# source:trunk/Documentation/PluginHowTo/part2.tex

Last change on this file was 8983, checked in by kopal, 8 months ago

Complete CrypTool 2 project

• renamed "Cryptool" namespace to "CrypTool" namespace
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1\chapter{Plugin Implementation}
2\label{sec:PluginImplementation}
3In this chapter we provide step-by-step instructions for implementing your own CrypTool 2 plugin. We shall assume that you have already retrieved the CrypTool 2 source code from the SVN repository, set up Visual Studio 2013 or Visual Studio Community 2015 to build CrypTool 2, and you have placed the plugin template in the right place.
4
5\section{Create a new project}
6\label{sec:CreatingANewProject}
7
8Open the CrypTool 2 solution, right click in the solution explorer on \textit{CrypPlugins} and select \textit{Add~$\rightarrow$ New Project}. In the dialog window, select \textit{Visual C\# $\rightarrow$ CrypTool 2 Plugin} as project template and enter a unique name for your new plugin project (such as \textit{Caesar} in our case). The \textbf{next step is crucial} to ensure that your plugin will compile and run correctly: select the subdirectory \texttt{CrypPluginsExperimental\textbackslash} as the location of your project (Figure~\ref{fig:vs_create_new_project}).
9
10\begin{figure}[h!]
11        \centering
12                \includegraphics{figures/vs_create_new_project.png}
13        \caption{Creating a new CrypTool 2 plugin project}
14        \label{fig:vs_create_new_project}
15\end{figure}
16
17As the project basics are already correctly set up in the template, you should now be able to compile the new plugin. First of all, rename the two files in the solution explorer to something more meaningful, for example \texttt{Caesar.cs} and \texttt{CaesarSettings.cs}. You should choose a descriptive name for your project. \textbf{Do not delay this for later}, since renaming the project later can become cumbersome.
18
19\begin{figure}[h!]
20        \centering
21                \includegraphics{figures/caesar_project.png}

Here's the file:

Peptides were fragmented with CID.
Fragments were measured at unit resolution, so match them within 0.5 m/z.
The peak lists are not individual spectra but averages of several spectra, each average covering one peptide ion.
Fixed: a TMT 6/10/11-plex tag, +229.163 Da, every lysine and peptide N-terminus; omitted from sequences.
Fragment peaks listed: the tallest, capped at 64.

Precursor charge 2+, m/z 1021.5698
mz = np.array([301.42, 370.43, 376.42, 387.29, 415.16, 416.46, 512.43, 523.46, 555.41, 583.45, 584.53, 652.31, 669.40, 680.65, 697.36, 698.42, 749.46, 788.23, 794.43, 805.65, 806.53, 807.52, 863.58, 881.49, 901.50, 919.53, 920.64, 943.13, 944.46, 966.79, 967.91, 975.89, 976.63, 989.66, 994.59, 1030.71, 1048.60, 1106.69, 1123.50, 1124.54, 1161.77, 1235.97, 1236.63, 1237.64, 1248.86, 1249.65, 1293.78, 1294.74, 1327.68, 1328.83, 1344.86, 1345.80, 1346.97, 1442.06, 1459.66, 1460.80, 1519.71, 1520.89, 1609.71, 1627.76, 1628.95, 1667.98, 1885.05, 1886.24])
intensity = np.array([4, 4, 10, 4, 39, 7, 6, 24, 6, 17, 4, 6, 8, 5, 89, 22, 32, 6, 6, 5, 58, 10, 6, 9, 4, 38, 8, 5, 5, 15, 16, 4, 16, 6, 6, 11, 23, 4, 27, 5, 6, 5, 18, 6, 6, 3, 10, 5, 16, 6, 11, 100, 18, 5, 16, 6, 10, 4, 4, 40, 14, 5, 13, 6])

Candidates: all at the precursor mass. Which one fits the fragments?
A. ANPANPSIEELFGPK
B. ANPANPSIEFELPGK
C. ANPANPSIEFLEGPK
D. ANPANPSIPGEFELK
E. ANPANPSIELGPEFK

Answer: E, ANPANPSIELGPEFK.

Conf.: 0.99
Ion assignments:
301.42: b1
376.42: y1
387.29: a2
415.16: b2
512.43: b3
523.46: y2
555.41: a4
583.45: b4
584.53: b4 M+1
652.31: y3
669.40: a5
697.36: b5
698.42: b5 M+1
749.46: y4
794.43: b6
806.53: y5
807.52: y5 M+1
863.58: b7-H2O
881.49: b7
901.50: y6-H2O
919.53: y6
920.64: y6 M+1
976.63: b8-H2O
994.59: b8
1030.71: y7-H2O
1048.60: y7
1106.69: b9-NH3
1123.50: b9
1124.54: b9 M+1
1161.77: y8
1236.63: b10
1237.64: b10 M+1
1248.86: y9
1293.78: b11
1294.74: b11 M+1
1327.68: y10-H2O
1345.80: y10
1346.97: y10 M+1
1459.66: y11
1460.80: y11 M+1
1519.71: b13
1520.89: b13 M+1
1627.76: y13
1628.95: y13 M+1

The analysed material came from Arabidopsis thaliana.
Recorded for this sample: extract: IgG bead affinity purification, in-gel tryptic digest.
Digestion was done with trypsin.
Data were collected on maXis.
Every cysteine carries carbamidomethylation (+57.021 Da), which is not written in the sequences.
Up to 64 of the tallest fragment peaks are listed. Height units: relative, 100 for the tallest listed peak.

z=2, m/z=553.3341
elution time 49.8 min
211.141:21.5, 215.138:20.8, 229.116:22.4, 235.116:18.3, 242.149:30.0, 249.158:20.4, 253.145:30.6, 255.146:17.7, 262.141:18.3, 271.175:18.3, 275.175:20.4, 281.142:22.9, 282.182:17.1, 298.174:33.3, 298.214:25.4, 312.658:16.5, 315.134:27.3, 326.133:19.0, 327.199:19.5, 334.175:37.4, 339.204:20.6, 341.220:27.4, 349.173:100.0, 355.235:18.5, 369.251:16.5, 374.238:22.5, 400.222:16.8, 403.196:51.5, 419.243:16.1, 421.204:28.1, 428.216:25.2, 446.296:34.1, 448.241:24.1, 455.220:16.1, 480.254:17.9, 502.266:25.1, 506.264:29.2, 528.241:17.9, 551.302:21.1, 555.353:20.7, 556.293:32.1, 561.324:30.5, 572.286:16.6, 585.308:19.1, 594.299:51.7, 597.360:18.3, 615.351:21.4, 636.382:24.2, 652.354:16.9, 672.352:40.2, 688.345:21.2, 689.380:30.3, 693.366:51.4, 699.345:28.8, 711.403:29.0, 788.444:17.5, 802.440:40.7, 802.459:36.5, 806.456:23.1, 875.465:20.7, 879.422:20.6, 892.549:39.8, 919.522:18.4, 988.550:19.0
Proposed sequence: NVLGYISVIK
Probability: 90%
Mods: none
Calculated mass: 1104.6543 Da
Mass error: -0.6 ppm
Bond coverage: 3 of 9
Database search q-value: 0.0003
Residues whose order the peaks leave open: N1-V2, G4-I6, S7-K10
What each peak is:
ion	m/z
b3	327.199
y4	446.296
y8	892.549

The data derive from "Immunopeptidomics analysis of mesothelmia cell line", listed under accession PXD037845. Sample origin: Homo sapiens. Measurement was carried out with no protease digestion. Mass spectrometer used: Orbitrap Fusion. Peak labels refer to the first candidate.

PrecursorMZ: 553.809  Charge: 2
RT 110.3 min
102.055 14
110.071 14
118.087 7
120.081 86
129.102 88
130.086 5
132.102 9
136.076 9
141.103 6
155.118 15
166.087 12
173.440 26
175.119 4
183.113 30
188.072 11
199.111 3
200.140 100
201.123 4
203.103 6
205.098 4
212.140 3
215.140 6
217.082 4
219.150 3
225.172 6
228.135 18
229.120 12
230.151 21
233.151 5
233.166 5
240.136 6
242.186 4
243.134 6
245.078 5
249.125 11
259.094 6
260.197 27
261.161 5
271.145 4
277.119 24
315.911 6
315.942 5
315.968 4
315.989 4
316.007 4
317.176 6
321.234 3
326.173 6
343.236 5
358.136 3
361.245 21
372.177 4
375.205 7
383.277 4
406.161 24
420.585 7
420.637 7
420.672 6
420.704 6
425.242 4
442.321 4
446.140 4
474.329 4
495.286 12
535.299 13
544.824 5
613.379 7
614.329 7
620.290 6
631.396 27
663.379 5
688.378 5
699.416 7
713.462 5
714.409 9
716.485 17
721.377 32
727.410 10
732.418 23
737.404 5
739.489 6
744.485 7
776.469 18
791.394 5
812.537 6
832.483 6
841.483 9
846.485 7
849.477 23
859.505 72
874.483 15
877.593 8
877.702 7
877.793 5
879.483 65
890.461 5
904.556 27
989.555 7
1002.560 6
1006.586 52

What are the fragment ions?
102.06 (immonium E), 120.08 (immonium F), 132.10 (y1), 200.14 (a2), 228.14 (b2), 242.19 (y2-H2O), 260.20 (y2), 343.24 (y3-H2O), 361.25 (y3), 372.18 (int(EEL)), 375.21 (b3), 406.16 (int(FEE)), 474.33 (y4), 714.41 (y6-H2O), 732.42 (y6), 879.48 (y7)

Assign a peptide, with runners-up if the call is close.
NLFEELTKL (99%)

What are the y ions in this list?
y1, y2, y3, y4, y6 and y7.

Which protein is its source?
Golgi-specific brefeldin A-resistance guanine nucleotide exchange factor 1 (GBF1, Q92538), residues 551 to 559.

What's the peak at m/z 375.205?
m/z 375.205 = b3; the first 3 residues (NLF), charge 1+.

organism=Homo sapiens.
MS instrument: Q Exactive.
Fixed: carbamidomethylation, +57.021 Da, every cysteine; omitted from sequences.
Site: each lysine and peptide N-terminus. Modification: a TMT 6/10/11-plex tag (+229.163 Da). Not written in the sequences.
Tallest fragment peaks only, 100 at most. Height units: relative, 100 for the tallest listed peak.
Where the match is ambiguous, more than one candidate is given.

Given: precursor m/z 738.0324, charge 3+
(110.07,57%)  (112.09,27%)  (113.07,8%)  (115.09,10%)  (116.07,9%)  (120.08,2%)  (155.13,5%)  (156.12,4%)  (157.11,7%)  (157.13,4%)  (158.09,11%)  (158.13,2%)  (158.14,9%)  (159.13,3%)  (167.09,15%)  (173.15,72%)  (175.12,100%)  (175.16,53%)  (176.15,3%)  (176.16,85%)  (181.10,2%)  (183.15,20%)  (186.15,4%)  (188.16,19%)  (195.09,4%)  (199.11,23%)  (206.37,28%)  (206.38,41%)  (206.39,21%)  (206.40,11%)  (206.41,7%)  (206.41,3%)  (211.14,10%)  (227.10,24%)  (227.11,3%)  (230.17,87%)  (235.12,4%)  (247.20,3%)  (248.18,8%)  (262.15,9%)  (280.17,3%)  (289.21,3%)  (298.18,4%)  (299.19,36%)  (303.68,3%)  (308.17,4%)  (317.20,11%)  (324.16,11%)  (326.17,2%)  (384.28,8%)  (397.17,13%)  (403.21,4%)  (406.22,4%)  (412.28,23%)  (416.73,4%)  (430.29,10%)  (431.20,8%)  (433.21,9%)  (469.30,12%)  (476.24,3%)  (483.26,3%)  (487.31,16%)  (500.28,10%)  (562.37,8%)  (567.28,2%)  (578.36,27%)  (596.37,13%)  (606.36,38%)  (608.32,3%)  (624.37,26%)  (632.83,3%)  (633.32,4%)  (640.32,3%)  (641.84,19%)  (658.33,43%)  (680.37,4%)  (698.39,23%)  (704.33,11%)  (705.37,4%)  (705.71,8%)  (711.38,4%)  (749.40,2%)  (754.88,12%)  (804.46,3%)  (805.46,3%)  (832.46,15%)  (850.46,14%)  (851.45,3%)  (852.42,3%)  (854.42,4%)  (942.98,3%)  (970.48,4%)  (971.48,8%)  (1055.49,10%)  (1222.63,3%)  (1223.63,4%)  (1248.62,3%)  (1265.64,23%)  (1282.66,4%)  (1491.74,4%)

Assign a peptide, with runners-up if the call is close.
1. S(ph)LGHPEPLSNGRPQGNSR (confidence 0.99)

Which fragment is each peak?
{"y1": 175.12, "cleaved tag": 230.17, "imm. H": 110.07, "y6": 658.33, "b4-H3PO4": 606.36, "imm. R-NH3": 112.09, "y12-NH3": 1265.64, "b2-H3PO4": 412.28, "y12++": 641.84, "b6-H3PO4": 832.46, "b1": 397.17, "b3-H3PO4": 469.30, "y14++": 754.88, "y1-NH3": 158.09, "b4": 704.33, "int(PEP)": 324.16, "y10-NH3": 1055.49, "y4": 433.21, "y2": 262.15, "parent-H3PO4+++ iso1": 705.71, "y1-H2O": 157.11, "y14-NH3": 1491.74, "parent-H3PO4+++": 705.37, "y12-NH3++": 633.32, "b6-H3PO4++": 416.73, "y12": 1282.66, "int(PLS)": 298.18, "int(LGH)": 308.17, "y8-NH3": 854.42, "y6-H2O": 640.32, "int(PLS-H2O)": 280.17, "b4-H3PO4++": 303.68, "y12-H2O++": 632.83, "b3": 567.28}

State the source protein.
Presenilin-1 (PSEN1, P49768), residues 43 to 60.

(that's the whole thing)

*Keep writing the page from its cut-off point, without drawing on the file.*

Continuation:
22        \caption{Items of a new plugin project}
23        \label{fig:caesar_project}
24\end{figure}
25
28
29If you look into the two C\# source files (Figure~\ref{fig:caesar_project}), you will notice a lot of comments marked with the keyword \texttt{HOWTO}. These are hints as to what you should change in order to adapt the plugin skeleton to your custom implementation. Most \texttt{HOWTO} hints are self-explanatory and thus we won't discuss them all.
30
31\section{Defining the attributes of the Caesar class}
32\label{sec:DefiningTheAttributesOfTheCaesarClass}
33
34The next thing we will do in our example \textit{Caesar.cs} is define the attributes of our class. These attributes are used to provide necessary information for the CrypTool 2 environment. If they are not properly defined, your plugin won't show up in the application user interface, even if everything else is implemented correctly.
35
36Attributes are used for declarative programming and provide metadata that can be added to the existing .NET metadata. CrypTool 2 provides a set of custom attributes that are used to mark the different parts of your plugin. These attributes should be defined right before the class declaration.
37
38\subsection{The \protect\textit{[Author]} attribute}
39\label{sec:TheAuthorAttribute}
40
41The \textit{[Author]} attribute is optional, meaning that we are not required to define it. The attribute can be used to provide additional information about the plugin developer (or developers, as the case may be). This information will appear in the TaskPane. We will define the attribute to demonstrate how it should look in case you want to use it in your plugin.
42
43\begin{figure}[h!]
44        \centering
45                \includegraphics[width=.90\textwidth]{figures/attribute_author.jpg}